While she believes diversity has improved slightly in online veganism since she first went plant-based, Turner is skeptical of how much progress can really be made in this area.“Honestly, I don’t feel like there ever will be [enough representation],” she says.
The problem is not that Black Americans are not vegan. A 2020 study found that more Black Americans are vegan than white Americans. The problem is the systemic racism that spans across industries. Ultimately, people of color are still not handed the same opportunities and platforms as white people.
For example, on Instagram, white influencers have more financial support from brands than influencers of color. In 2019, white influencers received 61 percent of sponsorship opportunities, Vogue Business reports. It’s down from five years ago, when they received 73 percent of deals, but it’s not even close to being enough progress.
Black people are also far less likely to own businesses than white people. In the U.S., Black Americans make up more than 13 percent of the population, but according to Black Business, they only own 7 percent of businesses. This is due to a number of systemic issues, including a lack of economic and business opportunities in Black communities as well as discrimination in the lending system. (A report from 2020 found that Black-owned firms are twice as likely to have their loan applications rejected than white business owners.)
All of the above considered, it is of no surprise that these issues also show up in the vegan and wellness movements. Everything is interlinked; the playing fields of social media and the business world are not, and never have been, level.
And, when it comes to food, which is, of course, central to the plant-based movement, there are huge issues with accessibility too.
America’s current system is riddled with inequality. Around 23 million people live in food deserts in the country. These are large geographic areas where affordable, healthy, fresh, culturally relevant foods are difficult to access, but fast food chains, selling processed foods like cheap burgers and fries, are in overabundance. A disproportionate amount of Americans living in food deserts are low-income and people of color.
So it is of no surprise that Turner wants to help people of all colors with her content, but primarily, she’s looking to offer a space where Black Americans can find information about veganism and wellness from someone who looks like them. From someone they can relate to.
And so far, the response to her content has been hugely positive. “I even had somebody comment like, ‘Wow, I’ve never seen a Black person eat like this.’ And I’m like, ‘That’s the reason I’m doing this,’” she recalls. “This is why. Because we do. There are Black people, there are people of color, who are vegan. Who eat healthy.”
Vegan History Is Black History: “My Ancestors Ate Like Me”
Turner’s newly launched magazine encompasses her mission to take up more space in wellness. The first issue covers everything from cooking tips to manifestation, and there’s even a suggested playlist too. The idea is to create an immersive, engaging experience for the reader; one that is thought-provoking and inspires you to take care of all parts of yourself, but also one that is educational too.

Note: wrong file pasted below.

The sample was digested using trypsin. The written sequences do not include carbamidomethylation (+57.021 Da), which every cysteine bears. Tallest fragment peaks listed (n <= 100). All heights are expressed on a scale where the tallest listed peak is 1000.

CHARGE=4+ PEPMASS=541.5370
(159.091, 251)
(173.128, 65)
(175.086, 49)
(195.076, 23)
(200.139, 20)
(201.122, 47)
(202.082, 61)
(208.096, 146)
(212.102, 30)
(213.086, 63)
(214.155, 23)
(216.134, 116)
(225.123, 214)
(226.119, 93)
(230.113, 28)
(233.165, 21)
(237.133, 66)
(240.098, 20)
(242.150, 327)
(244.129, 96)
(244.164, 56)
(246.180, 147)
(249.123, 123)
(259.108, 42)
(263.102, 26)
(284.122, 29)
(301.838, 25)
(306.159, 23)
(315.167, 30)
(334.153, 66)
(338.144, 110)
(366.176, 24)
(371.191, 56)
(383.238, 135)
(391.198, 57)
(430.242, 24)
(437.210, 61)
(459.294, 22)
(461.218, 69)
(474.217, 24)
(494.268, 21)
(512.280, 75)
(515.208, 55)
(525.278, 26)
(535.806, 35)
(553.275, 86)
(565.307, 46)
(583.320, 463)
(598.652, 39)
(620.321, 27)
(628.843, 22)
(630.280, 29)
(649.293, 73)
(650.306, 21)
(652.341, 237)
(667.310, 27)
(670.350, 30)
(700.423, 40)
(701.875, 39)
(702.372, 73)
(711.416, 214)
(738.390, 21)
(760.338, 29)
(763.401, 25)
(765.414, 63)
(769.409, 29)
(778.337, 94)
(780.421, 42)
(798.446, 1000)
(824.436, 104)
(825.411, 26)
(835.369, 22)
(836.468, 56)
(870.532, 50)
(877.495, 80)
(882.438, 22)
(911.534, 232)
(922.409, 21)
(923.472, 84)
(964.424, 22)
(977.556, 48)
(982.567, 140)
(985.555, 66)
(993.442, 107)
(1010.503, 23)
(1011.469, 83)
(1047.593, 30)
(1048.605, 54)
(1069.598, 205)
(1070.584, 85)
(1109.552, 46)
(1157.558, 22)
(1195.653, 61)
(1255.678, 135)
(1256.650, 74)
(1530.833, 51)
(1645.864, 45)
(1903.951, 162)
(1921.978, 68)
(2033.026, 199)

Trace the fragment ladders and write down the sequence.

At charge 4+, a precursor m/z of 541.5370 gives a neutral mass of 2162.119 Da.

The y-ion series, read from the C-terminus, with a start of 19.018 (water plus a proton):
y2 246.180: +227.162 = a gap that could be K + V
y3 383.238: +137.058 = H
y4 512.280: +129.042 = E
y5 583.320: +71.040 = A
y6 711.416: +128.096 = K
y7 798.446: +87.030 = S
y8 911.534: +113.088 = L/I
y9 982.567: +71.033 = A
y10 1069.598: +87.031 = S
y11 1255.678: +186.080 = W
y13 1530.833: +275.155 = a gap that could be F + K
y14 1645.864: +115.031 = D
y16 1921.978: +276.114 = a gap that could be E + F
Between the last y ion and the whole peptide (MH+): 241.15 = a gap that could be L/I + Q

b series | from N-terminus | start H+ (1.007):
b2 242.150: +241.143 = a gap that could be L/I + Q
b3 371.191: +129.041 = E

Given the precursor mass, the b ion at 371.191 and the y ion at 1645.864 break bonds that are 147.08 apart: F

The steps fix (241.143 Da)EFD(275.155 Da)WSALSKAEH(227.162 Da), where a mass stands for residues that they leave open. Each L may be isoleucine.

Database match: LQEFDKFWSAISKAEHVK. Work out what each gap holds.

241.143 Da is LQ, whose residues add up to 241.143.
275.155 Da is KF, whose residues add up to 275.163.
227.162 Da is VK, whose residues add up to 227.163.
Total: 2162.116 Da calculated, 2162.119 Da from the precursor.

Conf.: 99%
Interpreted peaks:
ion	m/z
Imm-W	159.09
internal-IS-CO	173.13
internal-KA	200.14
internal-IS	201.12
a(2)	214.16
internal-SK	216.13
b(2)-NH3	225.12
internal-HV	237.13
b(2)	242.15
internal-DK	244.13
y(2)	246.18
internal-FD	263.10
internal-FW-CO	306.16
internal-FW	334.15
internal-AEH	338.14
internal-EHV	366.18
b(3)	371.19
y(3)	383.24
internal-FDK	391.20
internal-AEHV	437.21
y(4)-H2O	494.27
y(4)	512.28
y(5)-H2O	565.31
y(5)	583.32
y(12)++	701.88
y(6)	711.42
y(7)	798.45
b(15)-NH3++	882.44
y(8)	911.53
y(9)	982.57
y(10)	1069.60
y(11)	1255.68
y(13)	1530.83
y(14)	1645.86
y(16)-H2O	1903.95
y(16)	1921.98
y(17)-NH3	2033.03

The second issue, called The Black Effect, has a big focus on food history. It’s not out yet, but Turner’s aim is to educate readers about where plant-based eating came from. Before the diet was whitewashed by people of European descent, many people across Africa ate predominantly plant-based for centuries. “My ancestors ate like me,” she says.
During slavery, meat-heavy soul food originated, and the ingredients used during that time were scraps (often animal innards) given to enslaved Africans by their white European enslavers. But Black history didn’t start with the Transatlantic Slave Trade, and there is a lack of education around this in many U.S. schools.
“All we knew is slavery happened, Martin Luther King had a dream, the end,” says Turner. “[The magazine is] gonna talk about the way Africans ate before we got here, which was plant-based. And kind of talk about how we got to where we were, you know. My ancestors were literally given the scraps on plantations, so they made do with what they had. So those same traditions carried on to where we are now. I’m gonna talk about the way we eat. There are a lot of health issues because of the way we eat.”
The Health Gap
It’s a fact that Black Americans suffer the most from diet-related health issues. They are around 60 percent more likely to be diagnosed with type 2 diabetes than non-Hispanic white Americans, for example. This, without a doubt, links back to the deeper issues of inequality in the food system mentioned earlier.
And it’s not just physical health, there are gaps in mental health too. According to the Columbia University Department of Psychiatry, Black American adults are 20 percent more likely to experience serious mental health problems. But further research suggests those aged 18 to 25 use mental health services less than white adults of the same age. The department notes this could be down to a lack of trust in the medical system, based on “historical abuses of Black people,” reduced access to adequate insurance, financial concerns, and past history of discrimination.
Turner’s work is helping to lay the groundwork for more people who look like her to get involved within the vegan and wellness movements. “For me, it’s about my legacy,” she says. “I want this to be passed down to my children, to my children’s children.”
With hope, deep systemic inequalities will lessen with every generation. But for Black Americans now, who may feel uninspired searching for themselves in the wellness space, Turner’s message is: if you look to the past, you’re already there. “Finding out that my ancestors were vegan really motivated me,” she says. “This originated with my ancestors. So it’s kind of like taking my power back.”